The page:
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Hoffmann, R. A wiki for the life sciences where authorship matters. Nature Genetics (2008)

Increased serotonin in the developing superior colliculus does not alter the number or distribution of retinotectal ganglion cells.

Administration of a single subcutaneous dose of 5,7-dihydroxytryptamine (5,7-DHT) to newborn hamsters results in a significant increase in the density of serotoninergic (5-HT) fibers in the superficial layers of the superior colliculus (SC) and marked abnormalities in both the crossed and uncrossed retinotectal projections when these animals reach adulthood (R. Rhoades, C. Bennett-Clarke, R. Lane, M. Leslie, and R. Mooney, 1993, J. Comp. Neurol. 334:397-409). The present study was undertaken to determine whether changes in the retinotectal projection of 5,7-DHT-treated animals were associated with alterations in the number or distribution of retinal ganglion cells in these animals. Nissl staining of retinae from normal adult and 5,7-DHT-treated hamsters revealed no differences between them in the number or average diameter of cells in the retinal ganglion cell layer. Retrograde labeling with horseradish peroxidase (HRP) demonstrated no effect of 5,7-DHT treatment on the number or distribution of ipsilaterally or contralaterally projecting ganglion cells. Neonatal 5,7-DHT administration also had no effect on the distribution of soma diameters for HRP-labeled retinal ganglion cells. Electron microscopic analysis demonstrated no significant difference between the number of optic nerve fibers in the normal and 5,7-DHT-treated hamsters. The results are consistent with the conclusion that the effect of 5,7-DHT on the retinotectal projection may primarily be a function of this toxin, or the increase in 5-HT it induces, on the terminal arbors of retinotectal axons rather than on their parent cells.[1]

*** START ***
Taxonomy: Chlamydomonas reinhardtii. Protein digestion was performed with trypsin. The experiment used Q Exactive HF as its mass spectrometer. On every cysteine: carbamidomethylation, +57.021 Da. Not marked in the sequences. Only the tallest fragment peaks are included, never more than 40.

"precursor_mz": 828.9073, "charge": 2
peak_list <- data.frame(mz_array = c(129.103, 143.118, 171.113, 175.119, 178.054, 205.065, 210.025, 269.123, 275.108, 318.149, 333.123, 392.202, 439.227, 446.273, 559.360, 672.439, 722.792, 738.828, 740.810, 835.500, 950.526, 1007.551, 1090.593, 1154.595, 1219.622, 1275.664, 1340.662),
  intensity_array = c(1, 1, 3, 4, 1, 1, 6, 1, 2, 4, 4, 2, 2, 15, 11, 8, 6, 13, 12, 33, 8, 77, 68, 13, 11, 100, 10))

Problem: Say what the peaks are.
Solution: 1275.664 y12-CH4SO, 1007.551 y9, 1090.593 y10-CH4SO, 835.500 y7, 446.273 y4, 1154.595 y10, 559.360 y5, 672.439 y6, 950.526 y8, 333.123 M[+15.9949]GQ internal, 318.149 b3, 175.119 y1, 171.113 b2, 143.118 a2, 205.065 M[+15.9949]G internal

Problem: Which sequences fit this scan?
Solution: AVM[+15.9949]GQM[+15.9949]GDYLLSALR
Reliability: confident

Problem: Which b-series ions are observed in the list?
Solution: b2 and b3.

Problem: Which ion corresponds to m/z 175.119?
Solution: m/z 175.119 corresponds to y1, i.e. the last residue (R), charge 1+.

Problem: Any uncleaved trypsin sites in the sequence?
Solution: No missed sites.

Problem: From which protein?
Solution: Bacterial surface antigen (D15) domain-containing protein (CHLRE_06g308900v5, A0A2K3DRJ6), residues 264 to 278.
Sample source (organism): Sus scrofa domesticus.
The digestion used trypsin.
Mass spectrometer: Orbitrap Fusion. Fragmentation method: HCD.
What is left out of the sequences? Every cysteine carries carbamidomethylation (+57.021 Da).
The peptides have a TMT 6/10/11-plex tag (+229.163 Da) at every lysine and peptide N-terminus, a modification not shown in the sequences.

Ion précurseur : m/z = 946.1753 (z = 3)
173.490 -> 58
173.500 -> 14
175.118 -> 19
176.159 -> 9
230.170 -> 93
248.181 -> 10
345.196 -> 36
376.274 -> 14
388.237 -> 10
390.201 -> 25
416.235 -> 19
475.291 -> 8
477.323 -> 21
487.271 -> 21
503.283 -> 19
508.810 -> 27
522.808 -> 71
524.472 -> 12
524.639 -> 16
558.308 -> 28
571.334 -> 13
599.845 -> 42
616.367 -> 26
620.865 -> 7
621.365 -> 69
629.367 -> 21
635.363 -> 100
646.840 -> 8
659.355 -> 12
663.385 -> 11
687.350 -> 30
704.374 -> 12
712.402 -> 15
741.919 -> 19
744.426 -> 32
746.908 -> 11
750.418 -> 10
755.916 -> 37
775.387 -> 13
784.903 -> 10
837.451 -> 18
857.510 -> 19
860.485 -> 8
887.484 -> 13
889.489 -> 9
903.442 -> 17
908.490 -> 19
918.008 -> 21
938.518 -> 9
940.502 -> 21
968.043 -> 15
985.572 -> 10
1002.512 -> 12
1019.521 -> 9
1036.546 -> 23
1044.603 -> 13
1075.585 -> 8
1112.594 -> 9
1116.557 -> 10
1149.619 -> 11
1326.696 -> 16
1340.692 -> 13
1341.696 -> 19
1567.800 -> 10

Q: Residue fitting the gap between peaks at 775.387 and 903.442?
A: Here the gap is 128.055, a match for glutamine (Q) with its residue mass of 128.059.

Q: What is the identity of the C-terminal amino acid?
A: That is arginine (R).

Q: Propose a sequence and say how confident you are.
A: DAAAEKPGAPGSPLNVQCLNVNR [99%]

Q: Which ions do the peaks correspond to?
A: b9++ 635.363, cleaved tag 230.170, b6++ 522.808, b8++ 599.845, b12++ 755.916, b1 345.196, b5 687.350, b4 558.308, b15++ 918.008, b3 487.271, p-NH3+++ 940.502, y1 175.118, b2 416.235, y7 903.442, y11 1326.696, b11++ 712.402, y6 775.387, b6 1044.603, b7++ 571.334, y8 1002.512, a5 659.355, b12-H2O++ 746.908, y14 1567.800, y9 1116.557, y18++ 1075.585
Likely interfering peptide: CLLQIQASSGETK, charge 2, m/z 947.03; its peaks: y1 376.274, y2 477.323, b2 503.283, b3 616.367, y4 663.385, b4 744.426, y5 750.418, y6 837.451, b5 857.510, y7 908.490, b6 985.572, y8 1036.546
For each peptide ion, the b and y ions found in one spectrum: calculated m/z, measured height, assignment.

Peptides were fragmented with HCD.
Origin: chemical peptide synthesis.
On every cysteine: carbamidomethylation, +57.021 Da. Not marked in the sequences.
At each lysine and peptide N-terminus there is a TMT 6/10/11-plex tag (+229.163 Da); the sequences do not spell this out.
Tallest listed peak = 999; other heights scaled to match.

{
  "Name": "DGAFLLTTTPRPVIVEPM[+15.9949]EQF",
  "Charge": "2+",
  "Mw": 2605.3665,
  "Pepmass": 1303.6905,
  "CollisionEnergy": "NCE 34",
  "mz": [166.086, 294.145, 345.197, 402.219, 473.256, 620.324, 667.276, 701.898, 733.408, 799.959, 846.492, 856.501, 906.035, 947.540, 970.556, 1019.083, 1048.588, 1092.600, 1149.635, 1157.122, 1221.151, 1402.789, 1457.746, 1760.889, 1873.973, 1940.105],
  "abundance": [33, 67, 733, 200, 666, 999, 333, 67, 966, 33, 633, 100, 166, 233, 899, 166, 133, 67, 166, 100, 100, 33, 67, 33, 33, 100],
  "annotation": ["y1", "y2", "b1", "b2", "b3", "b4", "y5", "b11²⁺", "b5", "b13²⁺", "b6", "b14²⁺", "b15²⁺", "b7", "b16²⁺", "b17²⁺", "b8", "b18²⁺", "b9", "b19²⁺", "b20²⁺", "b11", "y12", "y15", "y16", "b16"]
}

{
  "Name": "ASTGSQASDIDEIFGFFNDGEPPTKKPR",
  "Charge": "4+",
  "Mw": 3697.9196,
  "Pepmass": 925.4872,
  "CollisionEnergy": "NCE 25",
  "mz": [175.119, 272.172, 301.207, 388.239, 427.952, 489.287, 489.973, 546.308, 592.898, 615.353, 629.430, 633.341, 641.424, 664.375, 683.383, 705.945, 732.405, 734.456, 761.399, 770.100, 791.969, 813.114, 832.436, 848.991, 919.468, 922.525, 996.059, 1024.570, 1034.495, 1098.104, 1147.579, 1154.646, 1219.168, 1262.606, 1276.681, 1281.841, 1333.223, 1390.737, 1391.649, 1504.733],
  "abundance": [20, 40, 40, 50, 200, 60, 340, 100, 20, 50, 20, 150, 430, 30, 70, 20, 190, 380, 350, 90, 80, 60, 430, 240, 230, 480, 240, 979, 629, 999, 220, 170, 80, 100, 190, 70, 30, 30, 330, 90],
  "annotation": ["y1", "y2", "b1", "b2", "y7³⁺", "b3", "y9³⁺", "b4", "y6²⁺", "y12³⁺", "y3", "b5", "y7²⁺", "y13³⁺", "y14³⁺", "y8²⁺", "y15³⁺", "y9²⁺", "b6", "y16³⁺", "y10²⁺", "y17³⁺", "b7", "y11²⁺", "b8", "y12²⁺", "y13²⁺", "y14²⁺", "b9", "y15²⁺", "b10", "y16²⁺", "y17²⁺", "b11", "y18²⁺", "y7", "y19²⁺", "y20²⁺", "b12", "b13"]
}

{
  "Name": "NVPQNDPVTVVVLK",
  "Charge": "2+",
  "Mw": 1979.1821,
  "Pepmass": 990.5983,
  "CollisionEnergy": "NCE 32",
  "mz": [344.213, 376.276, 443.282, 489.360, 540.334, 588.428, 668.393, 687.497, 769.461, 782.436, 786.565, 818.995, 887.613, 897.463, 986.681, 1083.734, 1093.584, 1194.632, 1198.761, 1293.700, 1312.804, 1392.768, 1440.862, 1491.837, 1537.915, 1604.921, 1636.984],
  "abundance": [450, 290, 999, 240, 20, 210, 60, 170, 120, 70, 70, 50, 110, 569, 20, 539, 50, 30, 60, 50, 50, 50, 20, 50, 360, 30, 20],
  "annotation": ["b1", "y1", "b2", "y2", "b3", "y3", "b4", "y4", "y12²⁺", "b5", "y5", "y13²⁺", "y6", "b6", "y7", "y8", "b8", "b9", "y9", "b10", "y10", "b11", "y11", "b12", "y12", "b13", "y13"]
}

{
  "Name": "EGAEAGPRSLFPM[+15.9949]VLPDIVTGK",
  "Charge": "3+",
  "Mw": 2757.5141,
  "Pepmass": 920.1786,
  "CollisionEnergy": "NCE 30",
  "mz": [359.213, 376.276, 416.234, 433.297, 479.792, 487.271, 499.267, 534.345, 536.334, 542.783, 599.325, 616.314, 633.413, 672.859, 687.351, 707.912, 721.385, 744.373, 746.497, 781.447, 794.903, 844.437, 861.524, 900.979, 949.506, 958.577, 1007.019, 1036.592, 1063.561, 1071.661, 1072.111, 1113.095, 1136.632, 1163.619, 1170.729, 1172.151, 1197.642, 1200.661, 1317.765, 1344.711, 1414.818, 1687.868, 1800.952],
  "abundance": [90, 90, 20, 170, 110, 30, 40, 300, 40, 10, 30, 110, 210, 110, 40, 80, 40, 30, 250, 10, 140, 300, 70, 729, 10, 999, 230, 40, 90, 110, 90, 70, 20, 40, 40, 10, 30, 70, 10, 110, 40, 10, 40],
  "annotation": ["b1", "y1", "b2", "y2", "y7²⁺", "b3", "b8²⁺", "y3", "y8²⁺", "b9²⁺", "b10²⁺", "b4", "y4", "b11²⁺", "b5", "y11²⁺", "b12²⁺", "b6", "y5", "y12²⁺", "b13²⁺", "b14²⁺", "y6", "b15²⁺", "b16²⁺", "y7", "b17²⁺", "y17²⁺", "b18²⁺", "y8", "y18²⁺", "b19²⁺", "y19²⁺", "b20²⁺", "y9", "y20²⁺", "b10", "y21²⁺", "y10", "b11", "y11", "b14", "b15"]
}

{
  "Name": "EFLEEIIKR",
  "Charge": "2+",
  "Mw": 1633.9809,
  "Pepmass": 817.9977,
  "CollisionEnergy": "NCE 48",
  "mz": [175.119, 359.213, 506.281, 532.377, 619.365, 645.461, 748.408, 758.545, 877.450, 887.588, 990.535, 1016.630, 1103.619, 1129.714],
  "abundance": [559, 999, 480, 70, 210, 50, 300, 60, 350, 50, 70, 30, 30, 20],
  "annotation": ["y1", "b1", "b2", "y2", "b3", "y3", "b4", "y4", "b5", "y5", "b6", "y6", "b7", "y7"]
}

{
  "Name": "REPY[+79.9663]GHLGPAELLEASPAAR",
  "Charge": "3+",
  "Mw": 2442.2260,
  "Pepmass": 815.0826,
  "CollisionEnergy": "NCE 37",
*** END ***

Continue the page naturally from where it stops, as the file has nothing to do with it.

1. Increased serotonin in the developing superior colliculus does not alter the number or distribution of retinotectal ganglion cells. Crnko, T.A., Mooney, R.D., Crissman, R.S., Zheng, L., Rhoades, R.W. J. Comp. Neurol. (1996) [Pubmed]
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